Trop­i­cal Storm Erika kills twenty in Do­minica, drenches Haiti

The China Post - - INTERNATIONAL -

Trop­i­cal Storm Erika churned across the Caribbean on Satur­day, a day af­ter sweep­ing over the tiny is­land na­tion of Do­minica and leav­ing at least 20 peo­ple dead.

The storm’s pas­sage came ex­actly 10 years af­ter Hur­ri­cane Ka­t­rina bat­tered parts the south­ern United States, dev­as­tat­ing New Or­leans in par­tic­u­lar.

Erika un­leashed tor­ren­tial rains on Do­minica — a small is­land coun­try of about 72,000 peo­ple — on Fri­day, trig­ger­ing floods and mud­slides that wrought dev­as­ta­tion.

“The vis­ual dam­age I saw to­day, I fear, may have set our de­vel­op­ment process back by 20 years,” Do­minica Prime Min­is­ter Roo­sevelt Sk­er­rit said af­ter sur­vey­ing the dam­age.

“Of great­est con­cern how­ever, is the loss of life. So far we have con­firmed that at least 20 cit­i­zens have died, and some are miss­ing,” he said.

Highways sus­tained wide­spread dam­age and bridges were washed away, he said.

The U.S. state of Florida de­clared a state of emer­gency and Cuba is­sued an alert as well, as the storm rolled to­wards them.

The U.S. Na­tional Hur­ri­cane Cen­ter said Erika would likely weaken to a trop­i­cal de­pres­sion as it passes over Cuba.

2,000 Shel­ters

Af­ter pound­ing Do­minica, Erika drenched Haiti where author­i­ties set up emer­gency shel­ters across the coun­try. Hy­giene kits, mat­tress- es and food were stocked at some 2,000 tem­po­rary shel­ters, which are able to ac­com­mo­date more than 47,000 peo­ple.

Ac­cord­ing to an ini­tial tally, three peo­ple were in­jured in the Por­tau-Prince re­gion when a house col­lapsed. Flood­ing was re­ported in two re­gions af­ter heavy rains.

Many homes in Haiti are rick­ety at best and more than 60,000 peo­ple are still liv­ing in emer­gency hous­ing around Port-au-Prince fol­low­ing the coun­try’s dev­as­tat­ing 2010 earth­quake that killed more than 250,000 peo­ple and crip­pled the na­tion’s in­fra­struc­ture.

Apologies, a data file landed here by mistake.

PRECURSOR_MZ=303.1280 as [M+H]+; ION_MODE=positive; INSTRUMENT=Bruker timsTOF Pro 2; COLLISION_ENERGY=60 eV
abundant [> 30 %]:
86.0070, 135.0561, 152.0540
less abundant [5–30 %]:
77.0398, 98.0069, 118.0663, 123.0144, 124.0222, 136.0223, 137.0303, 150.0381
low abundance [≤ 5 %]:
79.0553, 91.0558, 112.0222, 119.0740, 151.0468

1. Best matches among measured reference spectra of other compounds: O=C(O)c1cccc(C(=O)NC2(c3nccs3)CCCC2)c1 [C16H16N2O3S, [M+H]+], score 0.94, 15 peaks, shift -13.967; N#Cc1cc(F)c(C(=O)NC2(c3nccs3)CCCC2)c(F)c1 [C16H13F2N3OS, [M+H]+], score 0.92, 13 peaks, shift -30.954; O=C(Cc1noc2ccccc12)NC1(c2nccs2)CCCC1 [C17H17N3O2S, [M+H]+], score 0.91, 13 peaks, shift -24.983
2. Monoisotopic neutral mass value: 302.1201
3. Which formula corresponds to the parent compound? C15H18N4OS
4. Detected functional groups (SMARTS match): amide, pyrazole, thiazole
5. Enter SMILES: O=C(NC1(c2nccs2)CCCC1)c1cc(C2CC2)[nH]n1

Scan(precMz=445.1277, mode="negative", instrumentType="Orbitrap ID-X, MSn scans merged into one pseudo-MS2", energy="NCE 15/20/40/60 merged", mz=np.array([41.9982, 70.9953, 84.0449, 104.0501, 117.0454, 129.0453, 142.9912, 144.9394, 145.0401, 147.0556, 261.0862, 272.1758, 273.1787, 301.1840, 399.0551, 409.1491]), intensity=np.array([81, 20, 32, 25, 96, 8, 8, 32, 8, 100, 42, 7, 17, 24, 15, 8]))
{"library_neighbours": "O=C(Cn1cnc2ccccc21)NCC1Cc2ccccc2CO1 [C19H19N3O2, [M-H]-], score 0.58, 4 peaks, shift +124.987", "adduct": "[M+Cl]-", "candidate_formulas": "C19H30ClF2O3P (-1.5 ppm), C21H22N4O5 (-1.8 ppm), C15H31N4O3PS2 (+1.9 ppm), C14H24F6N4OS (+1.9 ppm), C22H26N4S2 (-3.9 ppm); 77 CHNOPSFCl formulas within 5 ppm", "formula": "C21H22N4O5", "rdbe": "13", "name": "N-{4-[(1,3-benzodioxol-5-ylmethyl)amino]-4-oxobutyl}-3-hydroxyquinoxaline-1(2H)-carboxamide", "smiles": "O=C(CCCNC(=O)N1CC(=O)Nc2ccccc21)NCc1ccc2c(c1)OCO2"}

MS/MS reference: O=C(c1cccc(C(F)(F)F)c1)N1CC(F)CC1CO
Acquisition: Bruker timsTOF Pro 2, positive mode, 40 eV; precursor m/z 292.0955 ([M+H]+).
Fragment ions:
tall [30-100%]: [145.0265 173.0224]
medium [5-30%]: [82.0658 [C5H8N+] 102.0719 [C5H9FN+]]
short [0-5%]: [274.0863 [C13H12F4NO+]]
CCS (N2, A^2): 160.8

Haiti is lo­cated on the western half of the is­land of His­pan­iola, which also in­cludes the Do­mini­can Re­pub­lic.

Erika was ex­pected to pro­duce to­tal rain­fall ac­cu­mu­la­tions of 7.6 to 15.2 cen­time­ters with max­i­mum amounts of 25 cen­time­ters pos­si­ble across por­tions of the Do­mini­can Re­pub­lic, Haiti and eastern Cuba through Sun­day, the hur­ri­cane cen­ter said.

“These rains could cause lifethreat­en­ing flash floods and mud­slides,” the cen­ter said in a state­ment.

Do­mini­can Re­pub­lic author­i­ties had is­sued a red alert as schools, beaches and ports were closed and civil pro­tec­tion or­ga­ni­za­tions were or­dered to be at the ready.

In Puerto Rico, Erika left nearly 150,000 peo­ple with­out power, but ap­peared not to have caused ma­jor dam­age.

The storm’s ap­proach also set off a scram­ble as far north as Florida, where the gover­nor de­clared a state of emer­gency.

“Trop­i­cal Storm Erika poses a se­vere threat to the en­tire state of Florida and re­quires that timely pre­cau­tions are taken to pro­tect the com­mu­ni­ties, crit­i­cal in­fra­struc­ture and gen­eral wel­fare of this state,” Gover­nor Rick Scott said.

In Washington, White House spokesman Josh Earnest said U.S. Pres­i­dent Barack Obama had been briefed about prepa­ra­tions for Erika’s pos­si­ble land­fall in the United States.

New Or­leans will mark the 10th an­niver­sary of Hur­ri­cane Ka­t­rina on Satur­day, with solemn me­mo­ri­als for the more than 1,800 vic­tims as well as bois­ter­ous mu­si­cal per­for­mances to com­mem­o­rate the city’s re­silience.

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